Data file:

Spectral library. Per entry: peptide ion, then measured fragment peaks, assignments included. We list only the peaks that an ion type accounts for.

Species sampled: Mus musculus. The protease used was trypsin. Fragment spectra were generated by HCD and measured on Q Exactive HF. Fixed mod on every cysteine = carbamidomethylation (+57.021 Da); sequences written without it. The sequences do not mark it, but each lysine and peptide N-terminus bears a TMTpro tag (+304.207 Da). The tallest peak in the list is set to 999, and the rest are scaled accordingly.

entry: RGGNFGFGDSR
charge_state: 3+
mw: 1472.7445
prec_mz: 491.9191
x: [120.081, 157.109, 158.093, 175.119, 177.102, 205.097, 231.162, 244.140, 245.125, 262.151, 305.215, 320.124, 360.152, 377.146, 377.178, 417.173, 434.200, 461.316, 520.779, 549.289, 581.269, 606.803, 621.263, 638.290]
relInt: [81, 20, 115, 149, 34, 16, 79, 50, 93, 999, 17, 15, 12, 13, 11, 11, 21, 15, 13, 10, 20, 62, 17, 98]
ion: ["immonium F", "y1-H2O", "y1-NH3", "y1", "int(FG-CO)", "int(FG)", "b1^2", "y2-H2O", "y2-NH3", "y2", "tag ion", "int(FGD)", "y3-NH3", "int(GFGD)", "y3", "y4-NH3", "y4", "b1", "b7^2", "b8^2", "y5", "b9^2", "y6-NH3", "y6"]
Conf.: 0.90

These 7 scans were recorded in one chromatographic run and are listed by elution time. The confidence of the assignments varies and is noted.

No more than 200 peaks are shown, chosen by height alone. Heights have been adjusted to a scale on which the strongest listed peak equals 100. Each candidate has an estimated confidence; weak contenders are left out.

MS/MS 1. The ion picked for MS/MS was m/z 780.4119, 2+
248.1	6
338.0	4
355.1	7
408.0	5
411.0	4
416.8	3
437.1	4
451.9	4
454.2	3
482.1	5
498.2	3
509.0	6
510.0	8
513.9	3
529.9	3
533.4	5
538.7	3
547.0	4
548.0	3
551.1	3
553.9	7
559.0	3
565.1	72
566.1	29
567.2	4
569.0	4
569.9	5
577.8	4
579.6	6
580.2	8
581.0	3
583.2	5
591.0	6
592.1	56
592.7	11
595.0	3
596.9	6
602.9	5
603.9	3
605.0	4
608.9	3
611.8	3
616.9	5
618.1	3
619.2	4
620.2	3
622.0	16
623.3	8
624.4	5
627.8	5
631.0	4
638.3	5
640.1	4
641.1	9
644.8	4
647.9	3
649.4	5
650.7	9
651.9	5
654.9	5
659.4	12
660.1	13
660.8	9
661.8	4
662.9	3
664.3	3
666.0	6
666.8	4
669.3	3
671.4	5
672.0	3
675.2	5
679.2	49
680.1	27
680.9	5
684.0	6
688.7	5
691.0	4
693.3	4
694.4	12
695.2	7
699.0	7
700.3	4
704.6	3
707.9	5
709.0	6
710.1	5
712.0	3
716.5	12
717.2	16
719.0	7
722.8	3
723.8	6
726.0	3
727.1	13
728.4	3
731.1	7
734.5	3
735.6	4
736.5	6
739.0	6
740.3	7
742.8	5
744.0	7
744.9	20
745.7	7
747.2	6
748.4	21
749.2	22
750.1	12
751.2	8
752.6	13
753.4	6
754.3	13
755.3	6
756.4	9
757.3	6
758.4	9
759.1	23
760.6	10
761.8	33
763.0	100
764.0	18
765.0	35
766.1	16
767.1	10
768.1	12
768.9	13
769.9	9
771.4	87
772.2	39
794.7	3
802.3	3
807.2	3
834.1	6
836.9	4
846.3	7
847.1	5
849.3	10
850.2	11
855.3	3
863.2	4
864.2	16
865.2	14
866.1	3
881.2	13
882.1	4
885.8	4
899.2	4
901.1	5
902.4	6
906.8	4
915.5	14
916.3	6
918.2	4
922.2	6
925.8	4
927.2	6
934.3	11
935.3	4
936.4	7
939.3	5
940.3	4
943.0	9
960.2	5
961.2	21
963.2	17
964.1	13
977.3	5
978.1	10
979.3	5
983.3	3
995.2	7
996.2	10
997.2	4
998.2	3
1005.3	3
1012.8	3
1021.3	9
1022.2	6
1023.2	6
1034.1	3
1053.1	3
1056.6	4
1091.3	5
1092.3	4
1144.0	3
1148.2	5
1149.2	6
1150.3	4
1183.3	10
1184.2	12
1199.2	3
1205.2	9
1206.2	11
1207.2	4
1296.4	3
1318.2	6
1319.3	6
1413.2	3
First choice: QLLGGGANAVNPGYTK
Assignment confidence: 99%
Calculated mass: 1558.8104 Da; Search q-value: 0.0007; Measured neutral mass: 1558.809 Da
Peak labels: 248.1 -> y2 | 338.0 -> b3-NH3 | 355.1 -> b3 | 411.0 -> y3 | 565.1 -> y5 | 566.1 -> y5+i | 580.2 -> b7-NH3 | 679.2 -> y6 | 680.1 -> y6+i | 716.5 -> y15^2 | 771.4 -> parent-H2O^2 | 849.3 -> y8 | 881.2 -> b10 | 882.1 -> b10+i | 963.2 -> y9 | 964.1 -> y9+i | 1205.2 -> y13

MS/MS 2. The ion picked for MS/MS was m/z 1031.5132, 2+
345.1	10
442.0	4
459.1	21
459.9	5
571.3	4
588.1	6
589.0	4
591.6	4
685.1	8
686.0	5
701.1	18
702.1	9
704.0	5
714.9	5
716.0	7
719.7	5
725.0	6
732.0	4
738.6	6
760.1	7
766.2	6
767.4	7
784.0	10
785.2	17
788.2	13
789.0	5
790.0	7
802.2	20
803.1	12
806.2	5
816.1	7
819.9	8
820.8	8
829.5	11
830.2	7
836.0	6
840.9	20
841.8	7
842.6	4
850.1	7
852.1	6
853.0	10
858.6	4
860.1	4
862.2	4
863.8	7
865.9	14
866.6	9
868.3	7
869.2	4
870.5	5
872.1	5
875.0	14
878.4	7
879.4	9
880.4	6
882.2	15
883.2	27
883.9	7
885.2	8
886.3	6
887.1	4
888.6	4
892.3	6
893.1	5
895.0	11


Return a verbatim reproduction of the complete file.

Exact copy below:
Spectral library. Per entry: peptide ion, then measured fragment peaks, assignments included. We list only the peaks that an ion type accounts for.

Species sampled: Mus musculus. The protease used was trypsin. Fragment spectra were generated by HCD and measured on Q Exactive HF. Fixed mod on every cysteine = carbamidomethylation (+57.021 Da); sequences written without it. The sequences do not mark it, but each lysine and peptide N-terminus bears a TMTpro tag (+304.207 Da). The tallest peak in the list is set to 999, and the rest are scaled accordingly.

entry: RGGNFGFGDSR
charge_state: 3+
mw: 1472.7445
prec_mz: 491.9191
x: [120.081, 157.109, 158.093, 175.119, 177.102, 205.097, 231.162, 244.140, 245.125, 262.151, 305.215, 320.124, 360.152, 377.146, 377.178, 417.173, 434.200, 461.316, 520.779, 549.289, 581.269, 606.803, 621.263, 638.290]
relInt: [81, 20, 115, 149, 34, 16, 79, 50, 93, 999, 17, 15, 12, 13, 11, 11, 21, 15, 13, 10, 20, 62, 17, 98]
ion: ["immonium F", "y1-H2O", "y1-NH3", "y1", "int(FG-CO)", "int(FG)", "b1^2", "y2-H2O", "y2-NH3", "y2", "tag ion", "int(FGD)", "y3-NH3", "int(GFGD)", "y3", "y4-NH3", "y4", "b1", "b7^2", "b8^2", "y5", "b9^2", "y6-NH3", "y6"]
Conf.: 0.90

These 7 scans were recorded in one chromatographic run and are listed by elution time. The confidence of the assignments varies and is noted.

No more than 200 peaks are shown, chosen by height alone. Heights have been adjusted to a scale on which the strongest listed peak equals 100. Each candidate has an estimated confidence; weak contenders are left out.

MS/MS 1. The ion picked for MS/MS was m/z 780.4119, 2+
248.1	6
338.0	4
355.1	7
408.0	5
411.0	4
416.8	3
437.1	4
451.9	4
454.2	3
482.1	5
498.2	3
509.0	6
510.0	8
513.9	3
529.9	3
533.4	5
538.7	3
547.0	4
548.0	3
551.1	3
553.9	7
559.0	3
565.1	72
566.1	29
567.2	4
569.0	4
569.9	5
577.8	4
579.6	6
580.2	8
581.0	3
583.2	5
591.0	6
592.1	56
592.7	11
595.0	3
596.9	6
602.9	5
603.9	3
605.0	4
608.9	3
611.8	3
616.9	5
618.1	3
619.2	4
620.2	3
622.0	16
623.3	8
624.4	5
627.8	5
631.0	4
638.3	5
640.1	4
641.1	9
644.8	4
647.9	3
649.4	5
650.7	9
651.9	5
654.9	5
659.4	12
660.1	13
660.8	9
661.8	4
662.9	3
664.3	3
666.0	6
666.8	4
669.3	3
671.4	5
672.0	3
675.2	5
679.2	49
680.1	27
680.9	5
684.0	6
688.7	5
691.0	4
693.3	4
694.4	12
695.2	7
699.0	7
700.3	4
704.6	3
707.9	5
709.0	6
710.1	5
712.0	3
716.5	12
717.2	16
719.0	7
722.8	3
723.8	6
726.0	3
727.1	13
728.4	3
731.1	7
734.5	3
735.6	4
736.5	6
739.0	6
740.3	7
742.8	5
744.0	7
744.9	20
745.7	7
747.2	6
748.4	21
749.2	22
750.1	12
751.2	8
752.6	13
753.4	6
754.3	13
755.3	6
756.4	9
757.3	6
758.4	9
759.1	23
760.6	10
761.8	33
763.0	100
764.0	18
765.0	35
766.1	16
767.1	10
768.1	12
768.9	13
769.9	9
771.4	87
772.2	39
794.7	3
802.3	3
807.2	3
834.1	6
836.9	4
846.3	7
847.1	5
849.3	10
850.2	11
855.3	3
863.2	4
864.2	16
865.2	14
866.1	3
881.2	13
882.1	4
885.8	4
899.2	4
901.1	5
902.4	6
906.8	4
915.5	14
916.3	6
918.2	4
922.2	6
925.8	4
927.2	6
934.3	11
935.3	4
936.4	7
939.3	5
940.3	4
943.0	9
960.2	5
961.2	21
963.2	17
964.1	13
977.3	5
978.1	10
979.3	5
983.3	3
995.2	7
996.2	10
997.2	4
998.2	3
1005.3	3
1012.8	3
1021.3	9
1022.2	6
1023.2	6
1034.1	3
1053.1	3
1056.6	4
1091.3	5
1092.3	4
1144.0	3
1148.2	5
1149.2	6
1150.3	4
1183.3	10
1184.2	12
1199.2	3
1205.2	9
1206.2	11
1207.2	4
1296.4	3
1318.2	6
1319.3	6
1413.2	3
First choice: QLLGGGANAVNPGYTK
Assignment confidence: 99%
Calculated mass: 1558.8104 Da; Search q-value: 0.0007; Measured neutral mass: 1558.809 Da
Peak labels: 248.1 -> y2 | 338.0 -> b3-NH3 | 355.1 -> b3 | 411.0 -> y3 | 565.1 -> y5 | 566.1 -> y5+i | 580.2 -> b7-NH3 | 679.2 -> y6 | 680.1 -> y6+i | 716.5 -> y15^2 | 771.4 -> parent-H2O^2 | 849.3 -> y8 | 881.2 -> b10 | 882.1 -> b10+i | 963.2 -> y9 | 964.1 -> y9+i | 1205.2 -> y13

MS/MS 2. The ion picked for MS/MS was m/z 1031.5132, 2+
345.1	10
442.0	4
459.1	21
459.9	5
571.3	4
588.1	6
589.0	4
591.6	4
685.1	8
686.0	5
701.1	18
702.1	9
704.0	5
714.9	5
716.0	7
719.7	5
725.0	6
732.0	4
738.6	6
760.1	7
766.2	6
767.4	7
784.0	10
785.2	17
788.2	13
789.0	5
790.0	7
802.2	20
803.1	12
806.2	5
816.1	7
819.9	8
820.8	8
829.5	11
830.2	7
836.0	6
840.9	20
841.8	7
842.6	4
850.1	7
852.1	6
853.0	10
858.6	4
860.1	4
862.2	4
863.8	7
865.9	14
866.6	9
868.3	7
869.2	4
870.5	5
872.1	5
875.0	14
878.4	7
879.4	9
880.4	6
882.2	15
883.2	27
883.9	7
885.2	8
886.3	6
887.1	4
888.6	4
892.3	6
893.1	5
895.0	11